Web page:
Swamp milkweed (Asclepias incaranata) is another fantastic variety for a smaller garden, it is taller than butterfly weed milkweed growing over 36″ tall, and also only spreads by seeds. This flower is perennial is USDA hardiness zones 3-9, prefers full sun, and is unlike butterfly weed milkweed is not drought resistant and as its name suggests is actually somewhat tolerant of overly moist environments.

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A milkweed bug dining on the large seed pods of a Common milkweed plant. Photo credit: Dr. Diana Carle

Common milkweed (Asclepias syriaca) is not the best choice for a small garden as it grows well over 36″ tall and can rather aggressively spread by both seed and runner roots under the ground. Instead, this variety is excellent in large sunny fields and can be a great tool to outcompete unwanted invasive plants. This flower is perennial is USDA hardiness zones 3-9, needs full sun, and is relatively drought resistant.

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Tropical milkweed, Asclepias curassavica, is not native to North America and can become a breeding ground for a dangerous pathogen that threatens monarch butterfly survival. Photo credit: Dr. Diana Carle

DO NOT Plant Tropical Milkweed (Asclepias curassavica) in the USA or Canada. The variety of milkweed is native as far north as Mexico, and planting it north of Mexico has been linked to causing harm to monarch populations by spreading the parasite Ophryocystis elektroscirrha (OE). Native milkweed varieties die back every fall along with the OE parasites that buildup on these plants all summer long. Tropical milkweed however remains evergreen up to USDA hardiness zone 8 in the southern USA, and further north where the plant is only an annual gardeners will often bring it in to survive the winter. This allows the OE parasite to multiply and spread over the milkweed plant, effectively turning the food that monarch butterflies need to survive into a health hazard. This is why planting native varieties of milkweed is so important for monarch butterfly conservation.

Monarch Rear and Release

monarch 442.JPGAfter you have planted the essential food source and host plant for monarch butterflies you can rear and release monarch butterflies into the wild to amplify their populations. Though you can buy monarch caterpillars from a breeder, there are a few problems with this including: decreased genetic diversity and possibly adding even more pathogens into the environment from year-round breeding of the butterflies. As an alternative, you can collect monarch butterfly eggs from the underside of milkweed leaves in the wild. Monarch eggs and 1st instar caterpillars can fall victim to predators, so bringing these eggs and caterpillars indoors for later release as adults can increase the numbers of monarch butterflies in the wild.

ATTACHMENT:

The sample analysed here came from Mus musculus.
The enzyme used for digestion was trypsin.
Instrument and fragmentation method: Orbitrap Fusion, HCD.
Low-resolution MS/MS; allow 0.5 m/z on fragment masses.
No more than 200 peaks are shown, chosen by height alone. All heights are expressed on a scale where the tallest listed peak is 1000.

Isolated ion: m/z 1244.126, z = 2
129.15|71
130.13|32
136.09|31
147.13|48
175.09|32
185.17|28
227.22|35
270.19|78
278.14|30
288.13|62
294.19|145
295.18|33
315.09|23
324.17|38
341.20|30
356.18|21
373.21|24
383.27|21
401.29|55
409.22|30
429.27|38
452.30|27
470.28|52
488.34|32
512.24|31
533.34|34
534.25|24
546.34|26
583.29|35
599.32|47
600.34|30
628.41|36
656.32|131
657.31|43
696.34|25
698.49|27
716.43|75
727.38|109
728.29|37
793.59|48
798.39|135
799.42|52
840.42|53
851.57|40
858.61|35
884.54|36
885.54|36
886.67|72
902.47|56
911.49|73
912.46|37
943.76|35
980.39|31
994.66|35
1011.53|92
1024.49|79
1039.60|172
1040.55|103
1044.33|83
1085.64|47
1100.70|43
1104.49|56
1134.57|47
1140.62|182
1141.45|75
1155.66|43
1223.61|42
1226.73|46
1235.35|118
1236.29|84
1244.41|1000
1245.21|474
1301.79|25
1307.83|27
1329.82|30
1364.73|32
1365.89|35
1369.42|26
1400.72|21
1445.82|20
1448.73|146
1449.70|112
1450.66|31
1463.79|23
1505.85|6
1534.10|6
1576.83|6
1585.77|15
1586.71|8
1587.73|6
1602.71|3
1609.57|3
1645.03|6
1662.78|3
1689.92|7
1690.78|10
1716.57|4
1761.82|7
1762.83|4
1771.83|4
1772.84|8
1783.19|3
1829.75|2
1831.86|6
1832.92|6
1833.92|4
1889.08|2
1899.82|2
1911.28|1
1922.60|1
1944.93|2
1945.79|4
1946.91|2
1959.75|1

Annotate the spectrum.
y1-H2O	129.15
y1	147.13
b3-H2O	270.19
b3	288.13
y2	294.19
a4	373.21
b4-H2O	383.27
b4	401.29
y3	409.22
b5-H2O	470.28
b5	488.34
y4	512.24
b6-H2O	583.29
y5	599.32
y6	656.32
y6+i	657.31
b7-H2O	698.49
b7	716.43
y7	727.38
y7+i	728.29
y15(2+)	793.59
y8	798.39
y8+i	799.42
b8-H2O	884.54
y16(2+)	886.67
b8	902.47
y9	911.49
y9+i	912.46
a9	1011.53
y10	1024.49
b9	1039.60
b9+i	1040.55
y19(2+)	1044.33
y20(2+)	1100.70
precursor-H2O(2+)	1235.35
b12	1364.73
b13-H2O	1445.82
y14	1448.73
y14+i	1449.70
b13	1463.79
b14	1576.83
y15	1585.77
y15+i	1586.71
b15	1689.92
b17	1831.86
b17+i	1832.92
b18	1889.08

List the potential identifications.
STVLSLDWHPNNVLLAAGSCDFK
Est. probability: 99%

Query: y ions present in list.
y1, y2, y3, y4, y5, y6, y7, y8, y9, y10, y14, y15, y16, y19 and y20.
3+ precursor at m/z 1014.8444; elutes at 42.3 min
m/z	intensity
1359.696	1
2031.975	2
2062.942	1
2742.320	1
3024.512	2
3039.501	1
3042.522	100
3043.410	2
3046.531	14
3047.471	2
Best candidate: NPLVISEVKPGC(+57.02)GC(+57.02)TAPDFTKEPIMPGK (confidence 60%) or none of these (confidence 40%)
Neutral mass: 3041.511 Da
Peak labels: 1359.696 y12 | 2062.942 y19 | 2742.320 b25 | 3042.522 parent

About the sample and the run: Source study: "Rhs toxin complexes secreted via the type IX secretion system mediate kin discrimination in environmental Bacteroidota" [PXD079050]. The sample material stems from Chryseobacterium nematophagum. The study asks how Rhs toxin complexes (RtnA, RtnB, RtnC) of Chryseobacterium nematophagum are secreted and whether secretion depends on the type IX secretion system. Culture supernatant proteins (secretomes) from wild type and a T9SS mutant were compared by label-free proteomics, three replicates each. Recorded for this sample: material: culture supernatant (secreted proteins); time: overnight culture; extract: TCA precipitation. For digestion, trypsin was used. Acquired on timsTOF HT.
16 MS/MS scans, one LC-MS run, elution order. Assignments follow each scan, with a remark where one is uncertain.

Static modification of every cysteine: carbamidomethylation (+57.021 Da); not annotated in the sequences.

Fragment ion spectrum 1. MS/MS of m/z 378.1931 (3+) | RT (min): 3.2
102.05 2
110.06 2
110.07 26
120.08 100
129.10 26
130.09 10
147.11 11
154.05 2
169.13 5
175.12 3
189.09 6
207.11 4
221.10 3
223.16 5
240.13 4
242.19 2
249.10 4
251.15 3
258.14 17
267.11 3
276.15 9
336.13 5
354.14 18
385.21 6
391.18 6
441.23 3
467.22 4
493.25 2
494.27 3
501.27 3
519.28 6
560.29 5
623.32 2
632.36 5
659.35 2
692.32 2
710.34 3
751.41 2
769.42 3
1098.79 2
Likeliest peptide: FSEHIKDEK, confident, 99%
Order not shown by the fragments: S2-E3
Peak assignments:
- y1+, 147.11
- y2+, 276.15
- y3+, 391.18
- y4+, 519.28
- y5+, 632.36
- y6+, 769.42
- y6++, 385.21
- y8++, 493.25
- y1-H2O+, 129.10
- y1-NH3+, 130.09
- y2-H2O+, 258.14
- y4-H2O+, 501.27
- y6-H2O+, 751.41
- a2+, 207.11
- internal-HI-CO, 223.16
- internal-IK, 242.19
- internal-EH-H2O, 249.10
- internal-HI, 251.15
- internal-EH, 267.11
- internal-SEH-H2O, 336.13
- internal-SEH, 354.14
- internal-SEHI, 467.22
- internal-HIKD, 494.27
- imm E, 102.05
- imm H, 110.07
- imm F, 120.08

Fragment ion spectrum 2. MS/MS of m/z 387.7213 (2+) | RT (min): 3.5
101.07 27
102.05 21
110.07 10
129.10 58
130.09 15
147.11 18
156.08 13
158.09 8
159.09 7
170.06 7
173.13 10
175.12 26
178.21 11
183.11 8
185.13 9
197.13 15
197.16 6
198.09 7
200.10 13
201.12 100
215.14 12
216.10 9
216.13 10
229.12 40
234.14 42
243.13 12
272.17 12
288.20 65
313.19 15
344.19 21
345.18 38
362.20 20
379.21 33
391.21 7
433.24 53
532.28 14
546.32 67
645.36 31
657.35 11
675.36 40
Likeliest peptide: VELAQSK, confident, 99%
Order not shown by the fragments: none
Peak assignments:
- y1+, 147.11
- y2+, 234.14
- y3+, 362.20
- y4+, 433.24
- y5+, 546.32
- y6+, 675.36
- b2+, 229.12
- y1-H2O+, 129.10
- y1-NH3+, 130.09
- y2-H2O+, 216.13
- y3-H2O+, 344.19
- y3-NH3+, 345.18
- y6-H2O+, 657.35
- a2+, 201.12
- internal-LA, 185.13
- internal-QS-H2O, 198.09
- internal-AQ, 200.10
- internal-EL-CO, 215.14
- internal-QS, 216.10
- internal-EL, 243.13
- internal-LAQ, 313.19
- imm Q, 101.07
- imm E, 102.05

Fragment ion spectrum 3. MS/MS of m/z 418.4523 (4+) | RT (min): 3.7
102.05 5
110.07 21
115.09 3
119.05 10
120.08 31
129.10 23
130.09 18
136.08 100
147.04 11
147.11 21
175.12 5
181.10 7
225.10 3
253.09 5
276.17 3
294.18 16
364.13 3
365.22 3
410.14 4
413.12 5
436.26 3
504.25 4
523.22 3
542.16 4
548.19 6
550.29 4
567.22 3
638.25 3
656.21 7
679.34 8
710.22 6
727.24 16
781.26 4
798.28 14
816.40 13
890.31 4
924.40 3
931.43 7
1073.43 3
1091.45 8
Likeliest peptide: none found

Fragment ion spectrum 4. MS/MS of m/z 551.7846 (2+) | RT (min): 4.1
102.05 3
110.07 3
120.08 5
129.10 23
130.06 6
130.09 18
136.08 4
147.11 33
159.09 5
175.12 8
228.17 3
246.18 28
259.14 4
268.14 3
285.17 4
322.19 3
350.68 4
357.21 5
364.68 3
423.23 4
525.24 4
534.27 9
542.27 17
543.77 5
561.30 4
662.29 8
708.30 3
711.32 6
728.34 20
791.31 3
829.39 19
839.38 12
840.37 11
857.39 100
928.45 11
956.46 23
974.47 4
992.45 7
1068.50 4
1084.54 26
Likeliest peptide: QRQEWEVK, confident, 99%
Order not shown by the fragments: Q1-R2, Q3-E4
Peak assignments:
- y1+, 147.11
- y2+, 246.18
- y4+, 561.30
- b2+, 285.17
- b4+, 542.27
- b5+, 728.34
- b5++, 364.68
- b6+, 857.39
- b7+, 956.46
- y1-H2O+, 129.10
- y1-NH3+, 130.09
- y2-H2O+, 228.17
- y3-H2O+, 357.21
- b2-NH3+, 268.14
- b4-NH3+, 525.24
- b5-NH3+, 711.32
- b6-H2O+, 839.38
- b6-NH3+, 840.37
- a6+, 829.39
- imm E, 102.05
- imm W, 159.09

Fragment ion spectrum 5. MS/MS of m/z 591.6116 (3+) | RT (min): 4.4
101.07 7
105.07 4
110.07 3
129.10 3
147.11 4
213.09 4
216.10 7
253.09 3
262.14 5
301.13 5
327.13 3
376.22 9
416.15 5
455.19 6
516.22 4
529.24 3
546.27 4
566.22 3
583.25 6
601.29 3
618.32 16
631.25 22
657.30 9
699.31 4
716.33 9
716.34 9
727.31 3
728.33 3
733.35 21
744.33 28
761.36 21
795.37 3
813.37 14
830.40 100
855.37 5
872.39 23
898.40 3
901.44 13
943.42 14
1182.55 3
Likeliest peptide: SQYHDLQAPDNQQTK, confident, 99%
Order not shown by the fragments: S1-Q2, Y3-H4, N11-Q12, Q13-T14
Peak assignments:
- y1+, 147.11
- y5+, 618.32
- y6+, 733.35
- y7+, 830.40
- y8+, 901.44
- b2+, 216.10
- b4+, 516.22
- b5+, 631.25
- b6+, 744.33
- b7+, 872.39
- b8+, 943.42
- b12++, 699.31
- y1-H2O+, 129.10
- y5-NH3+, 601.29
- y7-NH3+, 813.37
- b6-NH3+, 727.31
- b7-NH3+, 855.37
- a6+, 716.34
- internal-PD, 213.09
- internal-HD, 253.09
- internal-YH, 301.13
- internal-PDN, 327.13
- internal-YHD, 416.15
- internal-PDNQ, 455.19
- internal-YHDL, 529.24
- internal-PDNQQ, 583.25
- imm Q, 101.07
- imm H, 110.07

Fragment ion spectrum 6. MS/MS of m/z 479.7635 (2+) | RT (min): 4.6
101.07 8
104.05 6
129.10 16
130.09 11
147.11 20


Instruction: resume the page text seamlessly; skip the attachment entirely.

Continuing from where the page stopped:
Step 1. Find monarch eggs by looking usually on the underside of milkweed leaves. The eggs are shaped like tiny footballs standing upright on the leaf and look pure white just after they are laid, but they soon turn to a warm off-white color.  The eggs are attached with a glue-like substance that the mother butterfly secretes so it is best to remove the entire leaf when collecting the eggs. Remember that milkweed plants contain cardiac glycoside toxins and some secrete a milky latex sap when cut so be sure to wash you hands after cutting these leafs.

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Three freshly laid monarch butterfly eggs attached to the undersides of swamp milkweed leaves. Photo credit: Dr. Diana Carle

Step 2. Place the leaves inside of a mesh insect cage with plenty of milkweed leaves to eat. A small potted milkweed plant is a great choice because it provides a fresh continuous supply of food for your caterpillars. Also be sure to choose a safe place to position the cage away from cats and other disturbances.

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A monarch nursery made of a breathable insect cage with room enough for a potted milkweed plant. I ended up placing this near a window in my house, if you have a screened in porch that is also a great place to set your monarch nursery. Photo credit: Dr. Diana Carle

Step 3. Enjoy watching the eggs hatch and caterpillars grow! Make sure to keep the cage very still while the butterflies pupate so that they emerge as well formed healthy adults.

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Monarch butterfly adult and chrysalises in various stages of metamorphosis. Photo credit: Dr. Diana Carle

Step 4. As the butterflies emerge from their chrysalises place a nectar source in the cage for the butterflies to have a meal and build their strength before releasing into the wild.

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Monarch butterfly feeding on a Dahlia before releasing into the wild. Photo credit: Dr. Diana Carle

Step 5. Release the adults into the wild near milkweed plants and good floral nectar sources. Sometimes the butterflies are very docile and will perch on your hand before they fly away so be sure to have your camera ready and enjoy this beautiful experience. Note if you want to repeat the process with another batch of eggs, make sure to thoroughly clean the cage and everything in it to sterilize any pathogens that may have accumulated.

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A docile monarch butterfly perched on my hand just seconds before it flew high up into the trees. Photo credit: Dr. Diana Carle